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Sex after menopause doesn’t need to hurt

Between 13% and 84% of postmenopausal women experience dyspareunia—vaginal pain during sex—but the condition is rarely evaluated or treated despite the availability of safe and effective therapies.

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Between 13% and 84% of postmenopausal women experience dyspareunia—vaginal pain during sex—but the condition is rarely evaluated or treated despite the availability of safe and effective therapies. With life expectancy increasing and the functional health of older adults improving, the identification and treatment of painful penetrative sex represents a great unmet need.

A Northwestern University Feinberg School of Medicine comprehensive review of medical studies involving painful sex in post-menopausal women provides a roadmap for doctors to evaluate and treat the typically overlooked condition. 

It is the only comprehensive review of its kind because it examines multiple reasons for the condition beyond just vaginal dryness due to lack of estrogen, such as post-hysterectomy problems, arthritis, cancer treatments and more.

“Post-menopausal women shouldn’t accept painful sex as their new norm,” said Dr. Lauren Streicher, clinical professor of obstetrics and gynecology at Feinberg. “Many women try over-the-counter lubricants but continue to have pain. They, and sometimes their health care professionals, are unaware that there are other, more effective treatments. 

“In addition, women are increasingly treated by telemedicine and not examined. The cause of pain with penetration is assumed to be due to vaginal dryness when they may have another condition that has been undetected.” 

The review was published in Menopause: The Journal of The North American Menopause Society.

Aside from the obvious negative aspects of enduring pain and the inability to have penetrative sex, the consequences of dyspareunia include negatively impacting relationships and self-esteem and can contribute to depression and anxiety. In addition, other sexual dysfunctions such as hypoactive desire disorder and orgasmic dysfunction are often consequences of pain with penetrative sex.

Causes of vaginal pain during sex

Post-menopausal vaginal pain is often specifically due to lack of estrogen, but there are other, usually undetected and untreated causes for inability to have penetrative sex, Streicher said. These include post-hysterectomy problems; cancer treatments (chemotherapy, radiation, surgery); lichen sclerosus (patchy, discolored, thin skin) and other vulvar conditions; pelvic-floor tension; arthritis and other musculoskeletal problems; pelvic organ prolapse; and sexually transmitted infections.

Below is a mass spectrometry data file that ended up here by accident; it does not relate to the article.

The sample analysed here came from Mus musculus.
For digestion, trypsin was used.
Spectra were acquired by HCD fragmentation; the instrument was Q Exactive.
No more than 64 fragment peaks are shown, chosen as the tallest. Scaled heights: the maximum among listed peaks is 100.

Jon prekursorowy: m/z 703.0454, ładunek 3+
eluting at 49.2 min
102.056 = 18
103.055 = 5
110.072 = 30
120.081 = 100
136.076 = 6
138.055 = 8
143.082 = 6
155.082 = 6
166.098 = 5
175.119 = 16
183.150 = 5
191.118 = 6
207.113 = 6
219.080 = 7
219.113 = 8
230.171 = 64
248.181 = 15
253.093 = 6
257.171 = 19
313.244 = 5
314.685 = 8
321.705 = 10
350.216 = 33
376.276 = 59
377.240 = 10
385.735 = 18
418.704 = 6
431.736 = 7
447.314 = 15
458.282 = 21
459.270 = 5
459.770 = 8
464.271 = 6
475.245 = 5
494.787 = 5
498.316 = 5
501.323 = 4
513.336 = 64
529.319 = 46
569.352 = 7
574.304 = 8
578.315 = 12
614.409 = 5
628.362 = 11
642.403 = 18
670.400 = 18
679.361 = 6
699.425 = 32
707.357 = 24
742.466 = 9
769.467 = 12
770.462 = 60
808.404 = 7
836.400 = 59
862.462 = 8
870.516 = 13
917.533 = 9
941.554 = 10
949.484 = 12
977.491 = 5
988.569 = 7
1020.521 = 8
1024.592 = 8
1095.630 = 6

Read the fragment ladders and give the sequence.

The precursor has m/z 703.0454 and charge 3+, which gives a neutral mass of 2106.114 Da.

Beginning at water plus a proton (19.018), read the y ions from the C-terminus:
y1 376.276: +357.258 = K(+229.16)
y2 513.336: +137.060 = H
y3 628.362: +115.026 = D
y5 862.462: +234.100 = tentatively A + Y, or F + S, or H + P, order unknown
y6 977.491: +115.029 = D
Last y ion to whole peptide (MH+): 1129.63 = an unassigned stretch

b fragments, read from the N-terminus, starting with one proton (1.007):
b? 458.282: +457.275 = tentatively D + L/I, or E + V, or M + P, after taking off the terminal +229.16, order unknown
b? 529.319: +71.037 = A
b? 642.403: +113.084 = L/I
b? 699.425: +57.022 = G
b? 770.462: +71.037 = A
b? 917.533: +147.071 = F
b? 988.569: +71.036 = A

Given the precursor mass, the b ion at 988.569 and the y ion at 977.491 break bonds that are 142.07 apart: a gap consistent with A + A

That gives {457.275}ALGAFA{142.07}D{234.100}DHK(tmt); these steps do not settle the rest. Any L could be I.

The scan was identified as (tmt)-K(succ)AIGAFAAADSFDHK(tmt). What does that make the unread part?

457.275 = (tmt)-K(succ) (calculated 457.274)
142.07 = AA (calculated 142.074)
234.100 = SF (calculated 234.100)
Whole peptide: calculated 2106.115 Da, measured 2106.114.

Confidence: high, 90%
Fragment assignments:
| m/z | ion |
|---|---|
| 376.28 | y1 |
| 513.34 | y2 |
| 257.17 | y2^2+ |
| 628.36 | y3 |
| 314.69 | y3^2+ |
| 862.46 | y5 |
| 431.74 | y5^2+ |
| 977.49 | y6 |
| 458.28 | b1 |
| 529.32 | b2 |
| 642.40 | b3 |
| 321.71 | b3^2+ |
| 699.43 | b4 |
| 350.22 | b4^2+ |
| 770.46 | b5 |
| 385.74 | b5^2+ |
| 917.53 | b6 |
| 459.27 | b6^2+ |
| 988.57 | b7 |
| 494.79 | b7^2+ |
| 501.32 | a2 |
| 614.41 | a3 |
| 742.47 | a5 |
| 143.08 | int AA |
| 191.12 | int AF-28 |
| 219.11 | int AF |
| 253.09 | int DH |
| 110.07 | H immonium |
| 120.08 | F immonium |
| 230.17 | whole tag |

More than 30% of women over the age of 50 are single and potentially will have a new sexual partner, Streicher added. 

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“Sexuality in women after the age of 50 years is marginalized, and gynecologic care is not prioritized, valued or even recommended,” Streicher said.

Why aren’t women being evaluated, treated for the condition?

Despite available treatments, dyspareunia often goes undetected for a variety of reasons. First, most American women no longer see a gynecologist after going through menopause, Streicher said. Secondly, women often don’t discuss painful sex with their primary health care clinicians, and, when they do, most clinicians are not equipped to treat these problems because they haven’t been trained to properly evaluate or treat dyspareunia in this population. Third, sexual function is often a low priority in women with other serious medical problems.

In a 2004 survey of more than 1,000 midlife women, 98% had at least one sexual concern, but only 18% of physicians broached the topic. This is particularly true in postmenopausal women who are unaware that solutions are available and rarely seek care for this complaint.

It’s also difficult to pinpoint the exact prevalence of dyspareunia in post-menopausal women because studies on dyspareunia require women to have at least one sexual encounter the month before enrollment, and women with dyspareunia avoid sexual activity because of pain. 

What can be done?

Doctors should broach the topic of dyspareunia with their patients using oral or written questionnaires, Streicher said. In addition to a thorough medical history and physical examination, various tools can be used as further assessments, including vaginal pH, vaginal dilators, imaging, vulvar biopsy, vulvoscopy and photography, the cotton swab test, sexually transmitted infection screening and vaginitis testing.

Some of the treatments discussed in the review include silicone lubricants, moisturizers, vaginal estrogen, ospemifene, dehydroepiandrosterone, local testosterone therapy, cannabidiol and fractional CO2 laser treatments. In some cases, dyspareunia may need to be specifically addressed by pelvic floor physical or sex therapists. 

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